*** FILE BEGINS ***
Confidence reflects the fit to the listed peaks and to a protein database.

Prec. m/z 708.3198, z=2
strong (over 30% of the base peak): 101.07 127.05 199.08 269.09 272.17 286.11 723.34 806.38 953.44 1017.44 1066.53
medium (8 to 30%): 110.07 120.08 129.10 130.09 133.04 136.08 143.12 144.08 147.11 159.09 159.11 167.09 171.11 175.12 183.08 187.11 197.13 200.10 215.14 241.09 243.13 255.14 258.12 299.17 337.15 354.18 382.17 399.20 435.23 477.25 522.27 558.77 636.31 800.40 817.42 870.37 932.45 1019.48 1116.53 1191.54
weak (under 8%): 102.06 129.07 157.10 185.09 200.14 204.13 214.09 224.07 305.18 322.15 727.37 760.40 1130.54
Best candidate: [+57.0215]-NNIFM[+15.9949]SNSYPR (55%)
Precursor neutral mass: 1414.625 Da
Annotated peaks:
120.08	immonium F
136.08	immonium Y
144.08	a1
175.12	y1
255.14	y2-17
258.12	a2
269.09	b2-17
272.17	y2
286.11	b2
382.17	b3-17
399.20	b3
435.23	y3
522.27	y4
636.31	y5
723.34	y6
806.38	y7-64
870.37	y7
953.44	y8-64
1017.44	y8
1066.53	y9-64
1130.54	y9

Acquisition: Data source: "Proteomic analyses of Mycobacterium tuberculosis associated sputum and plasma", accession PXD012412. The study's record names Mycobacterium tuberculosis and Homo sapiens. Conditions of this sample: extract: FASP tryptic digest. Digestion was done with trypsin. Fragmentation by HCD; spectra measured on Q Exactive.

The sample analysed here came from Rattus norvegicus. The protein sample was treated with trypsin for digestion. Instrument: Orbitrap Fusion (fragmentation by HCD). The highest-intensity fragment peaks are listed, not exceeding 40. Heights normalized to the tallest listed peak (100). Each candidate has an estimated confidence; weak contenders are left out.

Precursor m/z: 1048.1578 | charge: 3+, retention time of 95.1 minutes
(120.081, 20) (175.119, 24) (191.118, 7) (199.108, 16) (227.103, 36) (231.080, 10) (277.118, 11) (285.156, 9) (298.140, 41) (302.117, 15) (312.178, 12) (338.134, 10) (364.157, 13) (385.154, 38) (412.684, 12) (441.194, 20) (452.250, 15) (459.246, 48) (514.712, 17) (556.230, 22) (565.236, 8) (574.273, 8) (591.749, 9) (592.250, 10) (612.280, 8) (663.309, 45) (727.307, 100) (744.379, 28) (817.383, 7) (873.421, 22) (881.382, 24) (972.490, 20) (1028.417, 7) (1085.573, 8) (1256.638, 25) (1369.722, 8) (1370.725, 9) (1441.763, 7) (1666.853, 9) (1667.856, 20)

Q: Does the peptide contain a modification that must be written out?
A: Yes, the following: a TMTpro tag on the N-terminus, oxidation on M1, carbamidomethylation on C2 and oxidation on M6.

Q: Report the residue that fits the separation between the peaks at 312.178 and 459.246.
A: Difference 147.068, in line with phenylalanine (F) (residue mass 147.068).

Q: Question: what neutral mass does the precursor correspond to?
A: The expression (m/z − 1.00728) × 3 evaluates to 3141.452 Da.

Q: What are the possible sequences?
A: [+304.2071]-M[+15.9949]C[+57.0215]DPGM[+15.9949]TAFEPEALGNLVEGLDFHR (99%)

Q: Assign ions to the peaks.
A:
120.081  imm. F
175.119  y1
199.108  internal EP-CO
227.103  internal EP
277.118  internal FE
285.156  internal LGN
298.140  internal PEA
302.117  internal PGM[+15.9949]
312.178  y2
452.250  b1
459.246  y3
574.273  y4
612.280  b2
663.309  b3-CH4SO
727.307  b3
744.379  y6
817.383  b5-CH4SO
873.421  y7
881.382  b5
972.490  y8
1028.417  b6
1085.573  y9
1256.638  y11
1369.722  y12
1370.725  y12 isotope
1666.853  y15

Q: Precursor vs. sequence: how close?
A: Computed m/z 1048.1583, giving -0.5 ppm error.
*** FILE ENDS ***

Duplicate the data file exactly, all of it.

Confidence reflects the fit to the listed peaks and to a protein database.

Prec. m/z 708.3198, z=2
strong (over 30% of the base peak): 101.07 127.05 199.08 269.09 272.17 286.11 723.34 806.38 953.44 1017.44 1066.53
medium (8 to 30%): 110.07 120.08 129.10 130.09 133.04 136.08 143.12 144.08 147.11 159.09 159.11 167.09 171.11 175.12 183.08 187.11 197.13 200.10 215.14 241.09 243.13 255.14 258.12 299.17 337.15 354.18 382.17 399.20 435.23 477.25 522.27 558.77 636.31 800.40 817.42 870.37 932.45 1019.48 1116.53 1191.54
weak (under 8%): 102.06 129.07 157.10 185.09 200.14 204.13 214.09 224.07 305.18 322.15 727.37 760.40 1130.54
Best candidate: [+57.0215]-NNIFM[+15.9949]SNSYPR (55%)
Precursor neutral mass: 1414.625 Da
Annotated peaks:
120.08	immonium F
136.08	immonium Y
144.08	a1
175.12	y1
255.14	y2-17
258.12	a2
269.09	b2-17
272.17	y2
286.11	b2
382.17	b3-17
399.20	b3
435.23	y3
522.27	y4
636.31	y5
723.34	y6
806.38	y7-64
870.37	y7
953.44	y8-64
1017.44	y8
1066.53	y9-64
1130.54	y9

Acquisition: Data source: "Proteomic analyses of Mycobacterium tuberculosis associated sputum and plasma", accession PXD012412. The study's record names Mycobacterium tuberculosis and Homo sapiens. Conditions of this sample: extract: FASP tryptic digest. Digestion was done with trypsin. Fragmentation by HCD; spectra measured on Q Exactive.

The sample analysed here came from Rattus norvegicus. The protein sample was treated with trypsin for digestion. Instrument: Orbitrap Fusion (fragmentation by HCD). The highest-intensity fragment peaks are listed, not exceeding 40. Heights normalized to the tallest listed peak (100). Each candidate has an estimated confidence; weak contenders are left out.

Precursor m/z: 1048.1578 | charge: 3+, retention time of 95.1 minutes
(120.081, 20) (175.119, 24) (191.118, 7) (199.108, 16) (227.103, 36) (231.080, 10) (277.118, 11) (285.156, 9) (298.140, 41) (302.117, 15) (312.178, 12) (338.134, 10) (364.157, 13) (385.154, 38) (412.684, 12) (441.194, 20) (452.250, 15) (459.246, 48) (514.712, 17) (556.230, 22) (565.236, 8) (574.273, 8) (591.749, 9) (592.250, 10) (612.280, 8) (663.309, 45) (727.307, 100) (744.379, 28) (817.383, 7) (873.421, 22) (881.382, 24) (972.490, 20) (1028.417, 7) (1085.573, 8) (1256.638, 25) (1369.722, 8) (1370.725, 9) (1441.763, 7) (1666.853, 9) (1667.856, 20)

Q: Does the peptide contain a modification that must be written out?
A: Yes, the following: a TMTpro tag on the N-terminus, oxidation on M1, carbamidomethylation on C2 and oxidation on M6.

Q: Report the residue that fits the separation between the peaks at 312.178 and 459.246.
A: Difference 147.068, in line with phenylalanine (F) (residue mass 147.068).

Q: Question: what neutral mass does the precursor correspond to?
A: The expression (m/z − 1.00728) × 3 evaluates to 3141.452 Da.

Q: What are the possible sequences?
A: [+304.2071]-M[+15.9949]C[+57.0215]DPGM[+15.9949]TAFEPEALGNLVEGLDFHR (99%)

Q: Assign ions to the peaks.
A:
120.081  imm. F
175.119  y1
199.108  internal EP-CO
227.103  internal EP
277.118  internal FE
285.156  internal LGN
298.140  internal PEA
302.117  internal PGM[+15.9949]
312.178  y2
452.250  b1
459.246  y3
574.273  y4
612.280  b2
663.309  b3-CH4SO
727.307  b3
744.379  y6
817.383  b5-CH4SO
873.421  y7
881.382  b5
972.490  y8
1028.417  b6
1085.573  y9
1256.638  y11
1369.722  y12
1370.725  y12 isotope
1666.853  y15

Q: Precursor vs. sequence: how close?
A: Computed m/z 1048.1583, giving -0.5 ppm error.